Abu Dhabi: Khaleel Al Herani may have been faced with an advanced heart ailment, yet it did not stop him from training.
The 35-year-old Jordanian has been hailed as a model patient by Abu Dhabi’s premiere multi-organ transplant facility, the Cleveland Clinic Abu Dhabi (CCAD). Supported by an artificial heart pump — a left ventricular assistance device — he continued weightlifting for nearly a year and a half before he received his heart transplant last month (October 2020). “I always thought I was invincible; I’m young and I’ve always kept in shape. So it was hard for me to accept my diagnosis,” Al Herani said.
It was in July that the Dubai-based property manager and avid weightlifter first began experiencing chest discomfort while in his office. office. Tests showed an enlargement of his heart, and Al Herani’s physician told him hat he should take a break from his training before coming back for further tests.
“I remember my doctor explained the issue to me in a very friendly way so that I wouldn’t get worried. What I didn’t realise at the time was that I was in the early stages of heart failure. Four days after seeing the doctor, I felt I was going crazy without the gym, so I went back to lifting. I ignored the whole thing and honestly, I felt fine. And after a while, I forgot about the episode with my heart,” he said.
Al Herani didn’t experience any more symptoms until February 2019. As his heart function declined, fluid began to build up in his lungs, a condition called pulmonary oedema. The fluid made breathing more difficult, and it got to a point at which walking up a flight of stairs made Al Herani uncomfortable. “It slowed me down. Still, I avoided the doctor, until I couldn’t sleep one night because my breathing was so difficult. I hadn’t connected my breathing problems to my heart at all. But when the doctor referred me to a cardiologist, I remembered the episode the year before. That’s when I got really scared,” Al Herani said.
Ventricular assistance device
Recognising how advanced his heart failure had become, Al Herani was referred to CCAD. Upon arrival, doctors determined that, given the scarcity of donor hearts, installing a left ventricular assistance device would greatly improve Al Herani’s condition and enable him to live a normal life while he waited for a heart transplant.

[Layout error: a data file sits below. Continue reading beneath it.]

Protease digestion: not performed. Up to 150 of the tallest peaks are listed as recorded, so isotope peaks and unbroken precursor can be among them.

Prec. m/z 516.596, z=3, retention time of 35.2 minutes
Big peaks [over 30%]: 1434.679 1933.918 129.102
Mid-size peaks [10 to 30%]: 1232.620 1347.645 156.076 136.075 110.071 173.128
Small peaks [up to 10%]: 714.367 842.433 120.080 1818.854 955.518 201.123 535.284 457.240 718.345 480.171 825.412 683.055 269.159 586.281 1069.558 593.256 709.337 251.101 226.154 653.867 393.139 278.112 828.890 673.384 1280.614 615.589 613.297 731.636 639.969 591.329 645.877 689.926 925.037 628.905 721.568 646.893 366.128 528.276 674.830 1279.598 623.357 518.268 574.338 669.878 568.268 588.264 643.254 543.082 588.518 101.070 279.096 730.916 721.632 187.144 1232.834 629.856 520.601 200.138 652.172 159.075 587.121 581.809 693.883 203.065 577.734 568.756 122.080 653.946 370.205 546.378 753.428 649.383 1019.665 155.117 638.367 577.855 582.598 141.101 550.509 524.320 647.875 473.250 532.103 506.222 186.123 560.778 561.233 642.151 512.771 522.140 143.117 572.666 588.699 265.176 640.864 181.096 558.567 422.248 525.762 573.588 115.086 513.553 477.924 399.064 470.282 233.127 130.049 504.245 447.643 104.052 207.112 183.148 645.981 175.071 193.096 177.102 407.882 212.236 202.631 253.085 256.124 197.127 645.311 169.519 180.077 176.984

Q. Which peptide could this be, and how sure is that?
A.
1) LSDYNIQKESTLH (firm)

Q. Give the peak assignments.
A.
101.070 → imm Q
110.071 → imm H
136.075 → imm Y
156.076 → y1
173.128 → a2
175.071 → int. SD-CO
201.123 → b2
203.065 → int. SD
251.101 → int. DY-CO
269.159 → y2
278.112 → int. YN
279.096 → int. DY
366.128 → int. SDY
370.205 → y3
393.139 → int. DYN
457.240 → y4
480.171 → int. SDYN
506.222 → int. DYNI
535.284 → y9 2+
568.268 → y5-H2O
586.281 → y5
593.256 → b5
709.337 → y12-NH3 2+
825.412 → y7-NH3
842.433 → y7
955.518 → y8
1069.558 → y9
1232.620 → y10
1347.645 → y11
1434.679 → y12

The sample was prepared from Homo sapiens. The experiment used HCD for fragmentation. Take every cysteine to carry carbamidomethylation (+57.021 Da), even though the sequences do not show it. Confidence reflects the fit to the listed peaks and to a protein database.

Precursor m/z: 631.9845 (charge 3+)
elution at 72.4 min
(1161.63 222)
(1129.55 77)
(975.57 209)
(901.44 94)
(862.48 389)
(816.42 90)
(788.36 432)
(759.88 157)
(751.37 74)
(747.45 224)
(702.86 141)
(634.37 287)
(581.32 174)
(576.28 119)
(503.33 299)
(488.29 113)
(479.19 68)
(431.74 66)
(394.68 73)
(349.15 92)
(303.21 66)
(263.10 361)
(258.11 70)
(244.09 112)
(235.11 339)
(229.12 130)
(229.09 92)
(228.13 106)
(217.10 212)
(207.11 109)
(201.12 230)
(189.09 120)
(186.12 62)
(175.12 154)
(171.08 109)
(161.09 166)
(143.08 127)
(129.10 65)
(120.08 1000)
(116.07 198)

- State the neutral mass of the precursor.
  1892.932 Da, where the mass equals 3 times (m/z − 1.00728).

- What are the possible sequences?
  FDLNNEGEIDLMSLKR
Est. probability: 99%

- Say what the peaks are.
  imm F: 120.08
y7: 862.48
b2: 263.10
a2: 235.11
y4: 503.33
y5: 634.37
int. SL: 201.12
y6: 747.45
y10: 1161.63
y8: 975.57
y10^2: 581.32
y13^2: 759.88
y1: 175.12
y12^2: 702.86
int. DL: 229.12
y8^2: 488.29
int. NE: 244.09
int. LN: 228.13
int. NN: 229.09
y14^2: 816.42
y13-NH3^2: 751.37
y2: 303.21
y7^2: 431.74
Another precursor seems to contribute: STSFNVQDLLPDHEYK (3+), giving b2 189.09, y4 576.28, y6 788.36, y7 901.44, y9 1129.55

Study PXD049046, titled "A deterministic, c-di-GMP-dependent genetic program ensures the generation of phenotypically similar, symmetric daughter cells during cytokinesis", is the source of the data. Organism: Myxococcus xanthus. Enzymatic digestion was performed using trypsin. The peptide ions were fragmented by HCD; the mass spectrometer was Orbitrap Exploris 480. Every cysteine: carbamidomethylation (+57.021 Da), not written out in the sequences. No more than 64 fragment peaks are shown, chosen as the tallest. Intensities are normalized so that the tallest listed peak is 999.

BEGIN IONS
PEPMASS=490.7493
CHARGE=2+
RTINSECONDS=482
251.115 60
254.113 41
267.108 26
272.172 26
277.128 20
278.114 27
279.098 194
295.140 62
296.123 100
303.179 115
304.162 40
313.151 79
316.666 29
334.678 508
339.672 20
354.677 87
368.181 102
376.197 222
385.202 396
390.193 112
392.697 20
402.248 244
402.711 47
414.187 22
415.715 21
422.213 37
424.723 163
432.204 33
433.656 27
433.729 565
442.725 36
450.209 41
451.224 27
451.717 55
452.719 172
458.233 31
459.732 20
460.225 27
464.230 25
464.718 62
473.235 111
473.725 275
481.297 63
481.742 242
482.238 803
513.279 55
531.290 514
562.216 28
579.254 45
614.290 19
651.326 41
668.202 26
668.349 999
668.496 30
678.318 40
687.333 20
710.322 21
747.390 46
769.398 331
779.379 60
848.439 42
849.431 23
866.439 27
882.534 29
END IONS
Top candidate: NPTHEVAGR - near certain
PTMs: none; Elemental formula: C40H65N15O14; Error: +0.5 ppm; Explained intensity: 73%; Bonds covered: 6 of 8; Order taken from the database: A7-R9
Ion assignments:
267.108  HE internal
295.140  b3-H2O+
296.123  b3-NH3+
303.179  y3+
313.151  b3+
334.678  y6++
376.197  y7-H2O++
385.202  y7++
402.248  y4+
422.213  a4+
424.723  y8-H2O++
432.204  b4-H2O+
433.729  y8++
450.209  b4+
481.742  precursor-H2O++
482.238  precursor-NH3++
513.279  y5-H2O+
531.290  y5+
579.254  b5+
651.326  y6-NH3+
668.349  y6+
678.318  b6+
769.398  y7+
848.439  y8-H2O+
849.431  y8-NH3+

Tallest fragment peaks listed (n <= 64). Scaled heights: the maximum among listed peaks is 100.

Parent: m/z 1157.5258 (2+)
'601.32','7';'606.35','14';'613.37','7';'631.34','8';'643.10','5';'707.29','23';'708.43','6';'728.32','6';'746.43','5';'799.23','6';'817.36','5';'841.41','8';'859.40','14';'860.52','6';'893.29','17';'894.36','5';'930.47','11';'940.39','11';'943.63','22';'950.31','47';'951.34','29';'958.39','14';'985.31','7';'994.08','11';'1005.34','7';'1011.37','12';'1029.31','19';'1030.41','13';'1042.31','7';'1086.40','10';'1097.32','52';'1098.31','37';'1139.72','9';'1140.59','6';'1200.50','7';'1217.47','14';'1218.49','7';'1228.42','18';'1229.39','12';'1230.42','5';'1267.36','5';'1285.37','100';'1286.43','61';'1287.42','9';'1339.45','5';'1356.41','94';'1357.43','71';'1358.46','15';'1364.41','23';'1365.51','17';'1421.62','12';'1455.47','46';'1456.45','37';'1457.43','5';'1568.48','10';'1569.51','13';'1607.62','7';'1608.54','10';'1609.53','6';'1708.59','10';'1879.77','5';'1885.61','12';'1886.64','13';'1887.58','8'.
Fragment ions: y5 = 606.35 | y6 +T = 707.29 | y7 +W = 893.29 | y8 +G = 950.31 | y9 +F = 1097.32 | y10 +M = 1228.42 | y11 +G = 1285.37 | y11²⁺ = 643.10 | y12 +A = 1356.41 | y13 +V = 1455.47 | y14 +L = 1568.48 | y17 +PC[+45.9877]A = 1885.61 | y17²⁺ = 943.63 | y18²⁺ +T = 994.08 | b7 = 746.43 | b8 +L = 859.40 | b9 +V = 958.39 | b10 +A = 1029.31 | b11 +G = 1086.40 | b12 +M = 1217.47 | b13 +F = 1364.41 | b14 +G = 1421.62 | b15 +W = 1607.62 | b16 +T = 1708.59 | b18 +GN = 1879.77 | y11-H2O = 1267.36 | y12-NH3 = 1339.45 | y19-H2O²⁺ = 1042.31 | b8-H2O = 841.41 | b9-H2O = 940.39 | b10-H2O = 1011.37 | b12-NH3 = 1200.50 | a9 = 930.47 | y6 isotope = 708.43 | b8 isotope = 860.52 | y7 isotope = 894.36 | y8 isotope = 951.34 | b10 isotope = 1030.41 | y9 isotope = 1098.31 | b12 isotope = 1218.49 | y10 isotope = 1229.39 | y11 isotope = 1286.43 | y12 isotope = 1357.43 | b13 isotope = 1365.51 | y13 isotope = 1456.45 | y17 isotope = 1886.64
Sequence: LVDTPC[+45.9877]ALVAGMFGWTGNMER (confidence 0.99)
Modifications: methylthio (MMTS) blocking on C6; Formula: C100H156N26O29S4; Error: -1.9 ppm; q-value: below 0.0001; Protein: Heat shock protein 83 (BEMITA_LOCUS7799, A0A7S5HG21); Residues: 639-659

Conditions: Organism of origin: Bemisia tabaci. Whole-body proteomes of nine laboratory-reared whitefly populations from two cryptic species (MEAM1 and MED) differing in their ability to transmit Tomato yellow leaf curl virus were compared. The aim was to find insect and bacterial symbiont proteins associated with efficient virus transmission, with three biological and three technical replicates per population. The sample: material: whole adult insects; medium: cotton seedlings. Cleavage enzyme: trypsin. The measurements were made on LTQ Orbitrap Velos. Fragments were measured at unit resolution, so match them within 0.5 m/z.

“Al Herani came to us at a time when his condition was worsening significantly, and it was clear that he was in urgent need of a heart transplant. Thanks to advances in technology, an artificial heart pump gave him a fantastic quality of life, and more time, while we waited for a new heart to become available,” said Dr. Feras Bader, director of the heart failure and transplant program at the hospital.
Following the installation of the device, Al Herani’s condition improved greatly. He was able to return to work and regular exercise once again. He continued to visit CCAD regularly to manage his condition, and on visits that required him to stay overnight, he would bring equipment so that he could work out in his hospital room.
“Al Herani really shatters the traditional image of a heart disease patient. When you looked at him, you would never think he was a man with a heart problem. He is young, energetic, and looks like an athlete. We also saw a total transformation in him since installing his heart pump,” Dr Bader said.
It was during a routine stay at CCAD that Al Herani got news that would change his life again. A donor heart had become available that was a match for him. Since he was already at the hospital, his care team leapt into action, performing final checks and preparing him for surgery. “The stars really aligned for Al Herani. He was about to be discharged when we got word that there was a heart available for him. In these situations, time is of the essence, so having him close by was fantastic,” Dr Bader said.
The transplant was performed on October 10, 2020. “The surgery went very well, and I’m pleased to say he is making a fantastic recovery. Knowing Al Herani, I’m sure he will go from strength to strength,” said Dr. Gurjyot Bajwa, CCAD’s surgical director of mechanical circulatory support and heart transplantation.
Al Herani said he is committed to using his recent health challenges as fuel for the next chapter in his life. “I’ve really been through a lot these last couple of years. I really want to thank the team at CCAD, as meeting them really changed my mindset. When I think about life now, I’m just so grateful for everything that life has to offer. Sometimes challenges are put there for us to learn from and achieve something greater. That’s my plan now,” Al Herani said.
“Before my transplant, I would have dark days or panic attacks when I overthought things, but my wife was there to pick me up. And I’ve realised that opening up about health challenges is an important part of overcoming them. So I hope that my story can inspire people, especially men, to speak up around their health issues, and to really consider organ donation. I think that can only be a positive step for my generation,” he added.